“Is the WIP blog post dead?” some are asking. Not here at Lots of Yarn, and I’ll tell you why. I’ve had several forced “rest periods” from knitting in the past four years (before and after three arm surgeries). I found my first knitting blog, WendyKnits through an article on blogging in the Washington Post. Wendy linked to other blogs, and they linked to other blogs, and I am embarrassed to tell you how many blogs are in my Bloglines right now.
I have learned so much, have been inspired, and have been moved to try knitting things I never had any idea existed, or had any idea I would want to knit. Some I’ve liked more than others. Lace has stuck. And I have an epic stash of sock yarn. Oh, and now I’m a Spinner. Down the rabbit hole.
Knit bloggers have made me laugh, sometimes when I’ve really needed it. And made me think. There are some keen analysts and really good writers out there. Some have shared such poignant episodes in their lives and the level of trust in their dear readers is reassuring to me that common decency still exists in increasingly rude times. There are caring, funny, smart, and wise (mostly) women who make an effort to put what they love out there, and it’s just amazing sometimes.
Bloggers have been my vicarious stitchers at times, and have made and fixed mistakes and shared them with us, and we’ve all had a chance to learn. Of course, celebrating the happy FO’s is fun too, but the WIP’s, and the lessons they teach, are what I love best. So whether you are a process or product knitter, or a hybrid of both, I hope you will find something useful here on occasion.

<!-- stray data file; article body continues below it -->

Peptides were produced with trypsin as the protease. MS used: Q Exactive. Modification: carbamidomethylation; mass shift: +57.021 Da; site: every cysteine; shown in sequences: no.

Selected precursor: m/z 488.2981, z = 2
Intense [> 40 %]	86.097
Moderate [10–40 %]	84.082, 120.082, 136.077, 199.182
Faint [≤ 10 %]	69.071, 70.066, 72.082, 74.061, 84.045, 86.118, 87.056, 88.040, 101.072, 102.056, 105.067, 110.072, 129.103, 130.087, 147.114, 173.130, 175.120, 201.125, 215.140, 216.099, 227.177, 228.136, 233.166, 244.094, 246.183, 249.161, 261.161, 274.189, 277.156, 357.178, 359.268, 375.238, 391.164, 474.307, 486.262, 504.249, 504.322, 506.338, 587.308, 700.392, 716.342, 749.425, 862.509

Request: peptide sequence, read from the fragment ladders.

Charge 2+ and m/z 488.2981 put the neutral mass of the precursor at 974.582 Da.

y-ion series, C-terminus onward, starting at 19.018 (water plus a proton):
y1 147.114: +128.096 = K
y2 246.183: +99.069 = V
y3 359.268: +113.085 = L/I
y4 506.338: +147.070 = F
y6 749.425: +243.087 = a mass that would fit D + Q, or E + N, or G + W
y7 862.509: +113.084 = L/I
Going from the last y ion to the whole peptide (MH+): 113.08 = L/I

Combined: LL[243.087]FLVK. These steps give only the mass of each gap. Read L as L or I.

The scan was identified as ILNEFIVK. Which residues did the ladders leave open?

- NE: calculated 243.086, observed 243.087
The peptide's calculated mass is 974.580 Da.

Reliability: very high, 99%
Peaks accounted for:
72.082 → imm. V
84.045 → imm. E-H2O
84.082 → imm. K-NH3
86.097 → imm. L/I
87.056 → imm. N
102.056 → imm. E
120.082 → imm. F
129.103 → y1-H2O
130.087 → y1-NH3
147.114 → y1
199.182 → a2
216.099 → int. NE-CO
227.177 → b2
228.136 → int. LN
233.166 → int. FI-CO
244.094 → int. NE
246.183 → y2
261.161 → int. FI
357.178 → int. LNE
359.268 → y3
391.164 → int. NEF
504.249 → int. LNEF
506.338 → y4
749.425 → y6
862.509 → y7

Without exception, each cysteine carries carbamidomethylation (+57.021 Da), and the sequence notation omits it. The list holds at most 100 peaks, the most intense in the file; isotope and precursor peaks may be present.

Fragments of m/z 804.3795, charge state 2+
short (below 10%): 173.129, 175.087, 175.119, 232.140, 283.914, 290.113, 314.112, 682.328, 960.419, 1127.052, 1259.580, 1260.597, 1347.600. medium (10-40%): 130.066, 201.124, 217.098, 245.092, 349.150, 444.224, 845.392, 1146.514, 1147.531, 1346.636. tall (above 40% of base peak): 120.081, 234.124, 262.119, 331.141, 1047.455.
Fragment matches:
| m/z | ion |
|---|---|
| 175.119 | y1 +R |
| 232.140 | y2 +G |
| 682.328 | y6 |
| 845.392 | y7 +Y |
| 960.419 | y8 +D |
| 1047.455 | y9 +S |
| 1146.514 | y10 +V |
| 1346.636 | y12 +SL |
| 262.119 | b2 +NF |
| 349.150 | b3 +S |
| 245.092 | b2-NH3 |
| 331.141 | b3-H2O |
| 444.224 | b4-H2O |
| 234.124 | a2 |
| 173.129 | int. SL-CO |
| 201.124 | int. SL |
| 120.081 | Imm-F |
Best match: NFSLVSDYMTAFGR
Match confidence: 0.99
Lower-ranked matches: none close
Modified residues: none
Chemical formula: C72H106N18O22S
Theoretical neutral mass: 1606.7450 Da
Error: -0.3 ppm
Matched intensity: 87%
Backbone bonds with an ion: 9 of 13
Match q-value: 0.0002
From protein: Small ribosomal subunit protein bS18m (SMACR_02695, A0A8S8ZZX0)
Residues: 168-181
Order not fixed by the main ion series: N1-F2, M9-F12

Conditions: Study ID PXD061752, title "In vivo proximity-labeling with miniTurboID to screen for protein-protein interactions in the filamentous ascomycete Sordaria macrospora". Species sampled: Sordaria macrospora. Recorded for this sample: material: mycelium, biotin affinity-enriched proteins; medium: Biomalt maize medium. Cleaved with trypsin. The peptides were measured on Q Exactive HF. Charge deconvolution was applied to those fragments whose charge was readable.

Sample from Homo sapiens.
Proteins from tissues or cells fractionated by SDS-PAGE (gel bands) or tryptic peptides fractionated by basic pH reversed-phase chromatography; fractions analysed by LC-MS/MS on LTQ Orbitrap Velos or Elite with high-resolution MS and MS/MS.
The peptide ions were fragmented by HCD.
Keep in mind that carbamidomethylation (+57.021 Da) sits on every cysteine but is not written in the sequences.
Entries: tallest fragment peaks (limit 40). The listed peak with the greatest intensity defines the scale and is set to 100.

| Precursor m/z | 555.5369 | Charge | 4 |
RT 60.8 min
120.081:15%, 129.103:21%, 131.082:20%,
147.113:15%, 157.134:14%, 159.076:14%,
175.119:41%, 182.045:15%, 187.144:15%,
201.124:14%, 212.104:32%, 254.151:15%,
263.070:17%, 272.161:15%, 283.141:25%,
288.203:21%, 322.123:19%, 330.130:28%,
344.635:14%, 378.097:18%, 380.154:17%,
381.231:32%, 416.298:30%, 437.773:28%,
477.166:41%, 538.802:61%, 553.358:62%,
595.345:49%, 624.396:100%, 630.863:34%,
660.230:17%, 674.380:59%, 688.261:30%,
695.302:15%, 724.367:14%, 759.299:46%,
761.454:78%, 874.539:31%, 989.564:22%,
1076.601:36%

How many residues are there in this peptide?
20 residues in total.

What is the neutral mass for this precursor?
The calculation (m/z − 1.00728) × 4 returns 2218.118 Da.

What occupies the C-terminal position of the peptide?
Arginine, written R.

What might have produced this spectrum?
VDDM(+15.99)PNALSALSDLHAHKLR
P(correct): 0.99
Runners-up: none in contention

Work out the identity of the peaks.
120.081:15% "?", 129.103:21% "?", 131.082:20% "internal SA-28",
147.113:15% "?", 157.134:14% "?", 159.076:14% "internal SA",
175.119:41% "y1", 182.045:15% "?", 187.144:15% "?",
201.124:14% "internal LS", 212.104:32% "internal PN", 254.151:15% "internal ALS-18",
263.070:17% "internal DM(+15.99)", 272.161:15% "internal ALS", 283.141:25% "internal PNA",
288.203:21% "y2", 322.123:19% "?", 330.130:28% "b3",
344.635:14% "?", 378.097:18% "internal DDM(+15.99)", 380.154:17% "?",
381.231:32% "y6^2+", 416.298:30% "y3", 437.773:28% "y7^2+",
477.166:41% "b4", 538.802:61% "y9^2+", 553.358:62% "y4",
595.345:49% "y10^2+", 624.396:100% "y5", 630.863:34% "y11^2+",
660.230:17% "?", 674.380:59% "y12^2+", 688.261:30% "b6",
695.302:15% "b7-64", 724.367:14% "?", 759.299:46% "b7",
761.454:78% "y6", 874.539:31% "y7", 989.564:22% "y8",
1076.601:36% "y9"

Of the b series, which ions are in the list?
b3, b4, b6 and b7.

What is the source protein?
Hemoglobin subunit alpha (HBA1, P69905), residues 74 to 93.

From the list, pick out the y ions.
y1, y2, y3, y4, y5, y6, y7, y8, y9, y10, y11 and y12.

The Cleite Shawl is now through two repeats of Chart 2. I’ve been weighing the remaining handspun after each, and I’m figuring and calculating, hoping I’ll just make it through four full repeats. Of course I can bind off a few rows early, but I’m knitting faster, so I won’t run out.
The lace pattern is very straightforward and rhythmic once you get through a complete repeat. I keep forgetting to knit the few knit stitches on the WS since the dark brown yarn makes them less obvious, and have resorted to hanging markers on each which look silly, but keep me from going on auto-pilot.
The handspun is quite uneven in spots, but part of the beauty of lace is that it’s not a smooth solid fabric anyway, and pinned out the lace is still looking lovely.
If you are knitting this from the Wooly Wonka Exotic Fiber Club pattern, note that errata are posted HERE.
Husband Mitt One is done. You know what? It is hard to photograph your own hand. The Husband hand is out of town, so I’m working this out as I go based on some mitts I made him a couple or three years ago, and won’t weave in the bound off ends until he tries them on for length.
As I mentioned the other day, I started with AnnyPurls’ adaptation of Hello Yarn’s Cable Twist sock, cast on 64 stitches, worked out a gusset, fiddled with the thumb, changed needle sizes to snug up the cuff and top, and there you have it. The yarn is 2-ply fingering weight spun from Wooly Wonka hand-dyed BFL. And I cannot say enough nice things about how wonderful the roving was to spin or knit with. Husband Mitt Two is already on the needles!